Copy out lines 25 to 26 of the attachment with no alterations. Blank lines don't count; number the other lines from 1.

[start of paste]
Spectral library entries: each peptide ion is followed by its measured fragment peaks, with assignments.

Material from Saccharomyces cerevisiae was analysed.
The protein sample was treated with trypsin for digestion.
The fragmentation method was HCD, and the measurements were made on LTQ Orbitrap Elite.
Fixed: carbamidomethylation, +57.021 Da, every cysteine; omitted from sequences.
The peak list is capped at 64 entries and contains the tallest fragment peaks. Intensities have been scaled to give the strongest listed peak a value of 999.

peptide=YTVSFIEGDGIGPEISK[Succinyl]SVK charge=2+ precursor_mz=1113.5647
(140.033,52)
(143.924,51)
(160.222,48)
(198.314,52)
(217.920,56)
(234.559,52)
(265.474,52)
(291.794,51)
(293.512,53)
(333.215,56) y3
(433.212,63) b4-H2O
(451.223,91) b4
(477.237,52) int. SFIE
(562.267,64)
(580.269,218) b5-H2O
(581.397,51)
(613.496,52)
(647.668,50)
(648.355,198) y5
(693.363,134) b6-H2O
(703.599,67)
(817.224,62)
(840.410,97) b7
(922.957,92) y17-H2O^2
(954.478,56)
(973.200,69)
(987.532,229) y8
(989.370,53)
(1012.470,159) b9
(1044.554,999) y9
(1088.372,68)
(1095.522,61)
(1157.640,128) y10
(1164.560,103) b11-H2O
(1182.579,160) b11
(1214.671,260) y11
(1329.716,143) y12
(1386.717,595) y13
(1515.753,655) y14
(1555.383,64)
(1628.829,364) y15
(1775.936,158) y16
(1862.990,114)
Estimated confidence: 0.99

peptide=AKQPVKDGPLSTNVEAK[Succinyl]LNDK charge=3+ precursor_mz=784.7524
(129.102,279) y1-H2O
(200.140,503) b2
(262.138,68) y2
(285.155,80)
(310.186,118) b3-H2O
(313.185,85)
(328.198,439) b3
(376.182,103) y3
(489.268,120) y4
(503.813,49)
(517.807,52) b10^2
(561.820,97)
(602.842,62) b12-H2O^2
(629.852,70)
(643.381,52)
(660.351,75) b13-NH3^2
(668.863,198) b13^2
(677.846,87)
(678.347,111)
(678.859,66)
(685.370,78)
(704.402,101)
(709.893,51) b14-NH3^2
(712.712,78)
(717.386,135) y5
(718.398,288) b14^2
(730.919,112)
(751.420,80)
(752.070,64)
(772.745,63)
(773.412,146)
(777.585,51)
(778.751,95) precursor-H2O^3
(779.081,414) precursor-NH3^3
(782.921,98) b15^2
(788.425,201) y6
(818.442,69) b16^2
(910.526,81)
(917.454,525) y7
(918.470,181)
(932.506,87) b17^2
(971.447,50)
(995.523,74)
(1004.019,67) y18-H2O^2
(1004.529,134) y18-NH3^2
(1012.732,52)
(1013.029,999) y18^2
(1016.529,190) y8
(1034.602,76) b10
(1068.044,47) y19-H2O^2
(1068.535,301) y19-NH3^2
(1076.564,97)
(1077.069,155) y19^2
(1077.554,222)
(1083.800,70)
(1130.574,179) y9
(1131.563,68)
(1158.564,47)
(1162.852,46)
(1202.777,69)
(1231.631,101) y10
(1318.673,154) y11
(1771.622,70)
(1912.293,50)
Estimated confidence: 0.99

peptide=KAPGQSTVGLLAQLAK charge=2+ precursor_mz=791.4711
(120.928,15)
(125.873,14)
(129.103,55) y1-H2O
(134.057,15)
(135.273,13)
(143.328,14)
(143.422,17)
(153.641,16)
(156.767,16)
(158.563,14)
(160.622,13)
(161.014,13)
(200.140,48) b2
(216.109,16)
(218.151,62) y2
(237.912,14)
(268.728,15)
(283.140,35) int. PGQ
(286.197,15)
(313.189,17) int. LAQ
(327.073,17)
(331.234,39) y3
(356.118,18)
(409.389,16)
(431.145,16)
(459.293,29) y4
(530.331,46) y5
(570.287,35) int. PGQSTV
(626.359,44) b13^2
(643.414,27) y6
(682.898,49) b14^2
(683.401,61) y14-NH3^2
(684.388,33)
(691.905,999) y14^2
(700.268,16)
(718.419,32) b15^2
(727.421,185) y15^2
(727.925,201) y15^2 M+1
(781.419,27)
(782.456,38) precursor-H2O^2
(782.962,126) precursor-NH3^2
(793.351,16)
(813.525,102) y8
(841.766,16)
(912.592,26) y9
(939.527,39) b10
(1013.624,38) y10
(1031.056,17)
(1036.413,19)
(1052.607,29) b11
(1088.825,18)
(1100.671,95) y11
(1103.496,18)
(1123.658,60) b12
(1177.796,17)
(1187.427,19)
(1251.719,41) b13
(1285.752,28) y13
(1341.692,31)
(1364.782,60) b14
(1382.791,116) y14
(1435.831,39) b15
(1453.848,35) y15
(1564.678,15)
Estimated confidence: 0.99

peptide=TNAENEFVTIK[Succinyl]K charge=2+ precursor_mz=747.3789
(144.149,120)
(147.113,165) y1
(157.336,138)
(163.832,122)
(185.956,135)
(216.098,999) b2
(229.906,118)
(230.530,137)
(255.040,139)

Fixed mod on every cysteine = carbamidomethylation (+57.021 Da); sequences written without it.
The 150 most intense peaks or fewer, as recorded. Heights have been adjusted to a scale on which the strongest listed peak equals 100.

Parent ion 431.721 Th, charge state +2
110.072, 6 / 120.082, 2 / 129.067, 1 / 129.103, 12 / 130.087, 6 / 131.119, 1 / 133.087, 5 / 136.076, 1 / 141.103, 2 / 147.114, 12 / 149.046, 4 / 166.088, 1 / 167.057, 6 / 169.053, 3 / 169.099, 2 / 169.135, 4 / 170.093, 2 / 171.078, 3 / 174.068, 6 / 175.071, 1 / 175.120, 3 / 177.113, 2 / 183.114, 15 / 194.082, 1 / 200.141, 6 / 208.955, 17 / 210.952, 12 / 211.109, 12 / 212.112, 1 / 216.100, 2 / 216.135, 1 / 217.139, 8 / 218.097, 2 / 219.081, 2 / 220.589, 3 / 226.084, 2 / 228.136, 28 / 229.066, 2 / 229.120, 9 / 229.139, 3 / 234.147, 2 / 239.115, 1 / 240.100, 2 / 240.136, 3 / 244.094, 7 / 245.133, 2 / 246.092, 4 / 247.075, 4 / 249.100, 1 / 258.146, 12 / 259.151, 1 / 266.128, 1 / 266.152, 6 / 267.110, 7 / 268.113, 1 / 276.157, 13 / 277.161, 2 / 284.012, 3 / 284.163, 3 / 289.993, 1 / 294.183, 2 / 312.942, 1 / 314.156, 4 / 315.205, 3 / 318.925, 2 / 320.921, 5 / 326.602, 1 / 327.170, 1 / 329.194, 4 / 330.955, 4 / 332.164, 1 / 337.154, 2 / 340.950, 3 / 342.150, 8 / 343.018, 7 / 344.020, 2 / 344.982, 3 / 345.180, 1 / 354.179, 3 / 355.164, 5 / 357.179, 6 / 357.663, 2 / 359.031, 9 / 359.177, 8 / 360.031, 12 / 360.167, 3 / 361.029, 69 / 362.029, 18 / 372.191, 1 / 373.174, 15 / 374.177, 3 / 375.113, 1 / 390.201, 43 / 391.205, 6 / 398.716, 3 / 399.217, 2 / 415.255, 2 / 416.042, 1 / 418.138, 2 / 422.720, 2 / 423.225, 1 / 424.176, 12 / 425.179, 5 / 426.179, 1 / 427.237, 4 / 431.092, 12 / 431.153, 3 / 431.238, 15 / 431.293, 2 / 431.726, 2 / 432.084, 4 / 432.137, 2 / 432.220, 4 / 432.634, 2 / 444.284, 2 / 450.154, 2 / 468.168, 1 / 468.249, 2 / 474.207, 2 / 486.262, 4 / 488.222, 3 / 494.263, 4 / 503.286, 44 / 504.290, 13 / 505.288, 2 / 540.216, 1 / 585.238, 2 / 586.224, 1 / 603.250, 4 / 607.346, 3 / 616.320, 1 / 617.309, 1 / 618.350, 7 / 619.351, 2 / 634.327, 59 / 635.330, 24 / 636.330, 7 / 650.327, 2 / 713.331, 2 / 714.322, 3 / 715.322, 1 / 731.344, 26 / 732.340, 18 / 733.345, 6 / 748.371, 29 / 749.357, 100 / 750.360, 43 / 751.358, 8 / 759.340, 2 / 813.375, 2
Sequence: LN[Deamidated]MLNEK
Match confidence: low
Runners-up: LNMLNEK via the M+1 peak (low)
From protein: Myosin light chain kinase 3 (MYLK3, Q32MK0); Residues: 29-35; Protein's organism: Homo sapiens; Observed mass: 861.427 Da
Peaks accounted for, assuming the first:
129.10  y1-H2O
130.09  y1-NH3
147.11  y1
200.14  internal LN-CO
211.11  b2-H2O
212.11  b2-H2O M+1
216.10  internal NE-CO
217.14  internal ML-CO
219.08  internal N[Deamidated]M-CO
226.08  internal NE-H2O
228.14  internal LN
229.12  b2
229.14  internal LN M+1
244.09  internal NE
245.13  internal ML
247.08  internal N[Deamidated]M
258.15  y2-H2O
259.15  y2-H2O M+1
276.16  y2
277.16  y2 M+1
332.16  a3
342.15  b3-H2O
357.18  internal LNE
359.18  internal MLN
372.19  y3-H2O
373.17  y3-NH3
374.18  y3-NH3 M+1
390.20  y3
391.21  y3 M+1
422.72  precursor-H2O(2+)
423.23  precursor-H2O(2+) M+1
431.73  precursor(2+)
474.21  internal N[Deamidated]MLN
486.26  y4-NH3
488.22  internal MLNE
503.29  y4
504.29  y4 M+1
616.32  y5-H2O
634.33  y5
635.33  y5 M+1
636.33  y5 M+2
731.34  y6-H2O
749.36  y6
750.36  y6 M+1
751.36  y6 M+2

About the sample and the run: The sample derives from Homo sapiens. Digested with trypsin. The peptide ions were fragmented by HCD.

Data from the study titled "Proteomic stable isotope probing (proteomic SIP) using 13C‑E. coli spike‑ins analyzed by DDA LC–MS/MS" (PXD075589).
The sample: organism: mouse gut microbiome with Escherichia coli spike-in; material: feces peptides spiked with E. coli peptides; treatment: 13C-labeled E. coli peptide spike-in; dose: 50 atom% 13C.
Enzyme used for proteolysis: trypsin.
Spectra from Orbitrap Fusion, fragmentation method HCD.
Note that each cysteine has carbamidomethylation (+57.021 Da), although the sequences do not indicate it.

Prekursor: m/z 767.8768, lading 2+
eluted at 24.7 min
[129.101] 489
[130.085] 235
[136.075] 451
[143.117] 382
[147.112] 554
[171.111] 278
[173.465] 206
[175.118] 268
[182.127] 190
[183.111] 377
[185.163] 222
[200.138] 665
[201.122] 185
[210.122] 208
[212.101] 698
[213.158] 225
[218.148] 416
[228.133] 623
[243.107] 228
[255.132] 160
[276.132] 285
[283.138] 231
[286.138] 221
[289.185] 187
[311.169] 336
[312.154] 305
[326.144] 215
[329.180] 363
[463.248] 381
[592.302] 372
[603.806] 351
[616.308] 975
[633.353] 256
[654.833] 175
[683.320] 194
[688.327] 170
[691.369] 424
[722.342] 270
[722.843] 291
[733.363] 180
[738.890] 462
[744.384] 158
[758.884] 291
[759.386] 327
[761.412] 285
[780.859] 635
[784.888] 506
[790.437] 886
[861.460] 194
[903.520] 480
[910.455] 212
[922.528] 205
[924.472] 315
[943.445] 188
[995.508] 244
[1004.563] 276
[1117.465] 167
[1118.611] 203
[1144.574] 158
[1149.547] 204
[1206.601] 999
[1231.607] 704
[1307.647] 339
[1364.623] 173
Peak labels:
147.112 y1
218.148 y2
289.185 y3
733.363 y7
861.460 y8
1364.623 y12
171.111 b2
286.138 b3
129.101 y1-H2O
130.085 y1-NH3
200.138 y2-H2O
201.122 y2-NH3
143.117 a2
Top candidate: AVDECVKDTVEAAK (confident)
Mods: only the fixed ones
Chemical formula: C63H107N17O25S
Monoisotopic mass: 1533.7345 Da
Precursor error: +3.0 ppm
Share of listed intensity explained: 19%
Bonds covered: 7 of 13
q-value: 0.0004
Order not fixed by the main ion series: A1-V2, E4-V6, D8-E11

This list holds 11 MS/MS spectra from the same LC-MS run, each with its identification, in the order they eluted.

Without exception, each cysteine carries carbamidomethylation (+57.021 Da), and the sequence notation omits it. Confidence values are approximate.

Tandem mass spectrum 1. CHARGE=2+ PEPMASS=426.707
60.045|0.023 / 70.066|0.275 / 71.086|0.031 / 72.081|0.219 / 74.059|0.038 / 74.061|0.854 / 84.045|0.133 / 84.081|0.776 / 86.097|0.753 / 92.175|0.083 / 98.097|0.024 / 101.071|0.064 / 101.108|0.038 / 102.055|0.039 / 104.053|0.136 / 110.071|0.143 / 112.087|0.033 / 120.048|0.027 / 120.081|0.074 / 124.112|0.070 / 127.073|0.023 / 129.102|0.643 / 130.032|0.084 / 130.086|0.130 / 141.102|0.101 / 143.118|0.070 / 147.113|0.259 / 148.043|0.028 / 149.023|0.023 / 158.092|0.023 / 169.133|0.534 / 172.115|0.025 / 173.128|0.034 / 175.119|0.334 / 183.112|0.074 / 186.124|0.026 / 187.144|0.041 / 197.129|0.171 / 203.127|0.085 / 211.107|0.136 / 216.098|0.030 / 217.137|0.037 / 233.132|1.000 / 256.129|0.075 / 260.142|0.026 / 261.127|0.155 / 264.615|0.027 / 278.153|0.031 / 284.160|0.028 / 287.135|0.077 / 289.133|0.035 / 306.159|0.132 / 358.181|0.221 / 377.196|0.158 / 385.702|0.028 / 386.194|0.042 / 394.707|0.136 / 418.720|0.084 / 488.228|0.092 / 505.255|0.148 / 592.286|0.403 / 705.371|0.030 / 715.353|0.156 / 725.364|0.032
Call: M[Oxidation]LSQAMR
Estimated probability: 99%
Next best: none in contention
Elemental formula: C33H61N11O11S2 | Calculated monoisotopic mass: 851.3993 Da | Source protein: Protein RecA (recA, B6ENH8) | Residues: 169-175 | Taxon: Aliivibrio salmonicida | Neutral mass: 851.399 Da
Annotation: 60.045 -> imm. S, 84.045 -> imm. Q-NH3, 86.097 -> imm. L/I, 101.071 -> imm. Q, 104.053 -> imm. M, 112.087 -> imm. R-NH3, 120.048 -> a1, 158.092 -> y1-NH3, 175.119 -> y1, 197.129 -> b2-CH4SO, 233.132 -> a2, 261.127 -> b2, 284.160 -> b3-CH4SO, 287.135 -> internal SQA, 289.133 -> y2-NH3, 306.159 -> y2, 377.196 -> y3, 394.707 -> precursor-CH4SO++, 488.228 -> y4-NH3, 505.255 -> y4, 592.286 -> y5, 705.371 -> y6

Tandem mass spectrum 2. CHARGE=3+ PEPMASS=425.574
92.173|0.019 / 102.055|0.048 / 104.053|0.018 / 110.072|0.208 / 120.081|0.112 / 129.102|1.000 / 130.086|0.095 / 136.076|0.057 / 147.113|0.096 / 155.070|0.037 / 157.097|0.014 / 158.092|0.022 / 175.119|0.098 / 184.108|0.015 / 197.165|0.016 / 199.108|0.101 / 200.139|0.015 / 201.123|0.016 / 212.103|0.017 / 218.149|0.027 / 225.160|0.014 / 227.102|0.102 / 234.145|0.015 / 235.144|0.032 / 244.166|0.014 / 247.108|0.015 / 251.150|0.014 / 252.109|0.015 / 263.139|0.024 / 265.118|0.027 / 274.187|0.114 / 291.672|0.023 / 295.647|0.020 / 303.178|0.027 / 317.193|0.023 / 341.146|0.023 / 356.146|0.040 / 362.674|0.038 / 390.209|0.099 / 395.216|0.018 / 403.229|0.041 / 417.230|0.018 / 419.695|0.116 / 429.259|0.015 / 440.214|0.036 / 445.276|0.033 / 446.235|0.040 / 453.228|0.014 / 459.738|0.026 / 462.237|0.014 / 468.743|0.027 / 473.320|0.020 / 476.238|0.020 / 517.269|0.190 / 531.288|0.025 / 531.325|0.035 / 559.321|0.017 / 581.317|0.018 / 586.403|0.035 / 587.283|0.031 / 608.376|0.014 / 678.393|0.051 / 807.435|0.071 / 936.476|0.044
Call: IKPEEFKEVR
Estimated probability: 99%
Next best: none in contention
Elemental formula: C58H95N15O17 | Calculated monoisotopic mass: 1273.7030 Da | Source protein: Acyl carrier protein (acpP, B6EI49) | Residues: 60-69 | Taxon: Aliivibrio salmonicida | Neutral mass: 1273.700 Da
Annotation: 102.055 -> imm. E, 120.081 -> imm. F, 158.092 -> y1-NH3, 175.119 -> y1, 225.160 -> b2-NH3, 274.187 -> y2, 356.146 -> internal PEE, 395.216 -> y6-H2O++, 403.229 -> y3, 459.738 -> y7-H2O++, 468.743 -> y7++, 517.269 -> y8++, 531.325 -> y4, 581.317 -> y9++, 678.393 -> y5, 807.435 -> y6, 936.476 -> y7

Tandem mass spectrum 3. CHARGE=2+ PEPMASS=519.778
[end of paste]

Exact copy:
(647.668,50)
(648.355,198) y5